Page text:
Department of State, Cable, Department of State to Amconsul Suva, May 26, 1967, Secret [view]
Department of State, Cable, Department of State to Amconsul Suva, May 26, 1967, Secret [view]
Department of State, Cable, Suva to Secretary of State, January 16, 1970, Secret. [view]

82.       Department of State, Memorandum, Project CLEAR SKY/COLD SKIN, June 27, 1968, Secret [view]
Department of State, Cable, Buenos Aires to Secretary of State, July 11, 1968, Confidential [view]
Department of State, Cable, Secretary of State to Buenos Aires, August 7, 1968, Secret [view]

83.       U.S. Air Force, Memorandum, Conference Regarding Over-Flight of Turkey for the Purpose of Conducting Electronic Reconnaissance Missions Covering the Turkish Black Sea Coastal Area, August 11, 1948, Top Secret [view]
U.S. Air Force, Memorandum, Conference Regarding Over-Flight of Turkey for the Purpose of Conducting Electronic Reconnaissance Missions, August 19, 1948, Top Secret [view]
Department of State, Memorandum of Conversation, no subject, June 30, 1949, Top Secret [view]
U.S. Air Force, Cable, TUSAFG Ankara Turkey to CSAF Washington, November 30, 1949, Top Secret [view]
U.S. Air Force, Memorandum, Calibration of Turkish Radar Sites, March 20, 1950, Top Secret [view]
U.S. Air Force, Memorandum, Calibration Flights of Turkish Radar Sites and Electronic Reconnaissance in the Black Sea Area, April 7, 1950, Top Secret. [view]

84.       U.S. Army, Memorandum, Training of Personnel for Operation THANKSGIVING, December 12, 1950, Secret [view]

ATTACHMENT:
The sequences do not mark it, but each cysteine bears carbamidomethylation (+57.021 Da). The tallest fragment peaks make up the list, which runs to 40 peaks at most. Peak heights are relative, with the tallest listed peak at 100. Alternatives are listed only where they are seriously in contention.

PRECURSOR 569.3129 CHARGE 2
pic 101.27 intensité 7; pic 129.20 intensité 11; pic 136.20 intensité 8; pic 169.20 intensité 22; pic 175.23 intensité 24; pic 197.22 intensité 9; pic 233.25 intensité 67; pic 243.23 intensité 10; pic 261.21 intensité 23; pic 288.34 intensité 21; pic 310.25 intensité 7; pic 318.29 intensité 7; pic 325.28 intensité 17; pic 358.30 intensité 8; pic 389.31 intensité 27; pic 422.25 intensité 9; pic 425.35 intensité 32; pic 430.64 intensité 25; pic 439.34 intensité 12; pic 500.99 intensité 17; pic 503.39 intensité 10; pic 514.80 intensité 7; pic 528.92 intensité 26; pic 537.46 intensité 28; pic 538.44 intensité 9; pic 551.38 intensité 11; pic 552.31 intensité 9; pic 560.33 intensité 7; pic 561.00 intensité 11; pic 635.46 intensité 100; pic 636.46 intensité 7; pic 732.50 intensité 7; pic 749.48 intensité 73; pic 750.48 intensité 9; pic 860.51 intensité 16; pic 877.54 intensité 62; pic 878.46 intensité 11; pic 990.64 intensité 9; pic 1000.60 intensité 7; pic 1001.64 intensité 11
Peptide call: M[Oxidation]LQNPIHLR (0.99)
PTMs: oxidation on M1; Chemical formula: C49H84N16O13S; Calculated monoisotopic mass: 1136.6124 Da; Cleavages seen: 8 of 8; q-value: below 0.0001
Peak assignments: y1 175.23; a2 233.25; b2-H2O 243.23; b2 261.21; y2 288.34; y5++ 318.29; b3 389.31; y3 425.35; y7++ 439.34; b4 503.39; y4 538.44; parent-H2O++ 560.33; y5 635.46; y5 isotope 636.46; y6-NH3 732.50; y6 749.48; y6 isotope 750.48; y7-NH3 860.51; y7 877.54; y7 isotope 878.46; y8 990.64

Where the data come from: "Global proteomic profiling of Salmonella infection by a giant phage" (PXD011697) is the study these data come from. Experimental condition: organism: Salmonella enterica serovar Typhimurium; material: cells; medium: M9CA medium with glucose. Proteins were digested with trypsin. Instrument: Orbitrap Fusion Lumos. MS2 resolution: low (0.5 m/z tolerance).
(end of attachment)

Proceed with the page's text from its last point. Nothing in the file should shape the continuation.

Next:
85.       U.S. Army Intelligence and Security Command, INSCOM and its Heritage, 1985, Unclassified, p. 116.

86.       Mary Welch, “AFTAC Celebrates 50 Years of Long-Range Detection,” AFTAC Monitor, October 1997, p. 12.

87.       USAFSS History Office, A Special Historical Study of the Closure of Trabzon and Samsun, March 1, 1971, Top Secret, p. 2, AIA FOIA.

88.       U.S. Army, Index Card, Special Electronic Search Project (SESP) in Vicinity of Istanbul, Turkey; Proposed Activation of, November 7, 1951, Top Secret [view]
U.S. Army, Cable, Chief JAMMAT Ankara Turkey to DEPTAR WASH DC, November 29, 1951, Top Secret [view]
U.S. Army, Cable, Chief JAMMAT Ankara Turkey to DEPTAR WASH DC, December 1, 1951, Top Secret [view]

89.       U.S. Navy, Cable, CINCNELM to US CINCEUR, November 8, 1954, Top Secret. [view]

90.       U.S. Navy, Cable, CINCNELM to US CINCEUR, November 8, 1954, Top Secret. [view]

91.       U.S. Army, Index Card, Use of Turkish Airfields By U.S. Navy Special Electronic Search Project (SESP) Aircraft, August 19, 1952, Top Secret. [view]

92.       Joint Chiefs of Staff, Memorandum, Airborne Special Electronic Search Operations, April 10, 1953, Top Secret. [view]

93.       For example, see the following Department of State, Memorandum of Conversation, Military Operating Rights and Facilities in Turkey, August 5, 1952, Top Secret [view]
Department of State, Memorandum, Turkish Base Negotiations, September 11, 1952, Top Secret [view]
U.S. Army, Memorandum, Military Operating Requirements, November 25, 1952, Top Secret [view]
Department of State, Letter, Acheson to Lovett, January 7, 1953, Top Secret [view]
Department of State, Cable, Secretary of State to Amembassy Ankara, January 16, 1953, Top Secret [view]
Department of State, Memorandum, Base Rights Negotiations With Turkey, May 21, 1953, Top Secret [view]
U.S. Air Force, Memorandum, USAF Security Service Base Requirements, June 16, 1953, Top Secret [view]
U.S. Air Force, Memorandum, Military Rights Requirements of USAF Security Service, August 18, 1953, Top Secret [view]
U.S. Air Force, Memorandum, Military Rights Requirements of the USAF Security Service, September 18, 1953, Top Secret [view]
Department of Defense, Letter, Erskine to Armstrong, October 26, 1953, Top Secret [view]
Department of State, Memorandum, Question of Informing Admiral Mountbatten and British Concerning Base Negotiations With Turkey, February 9, 1954, Top Secret [view]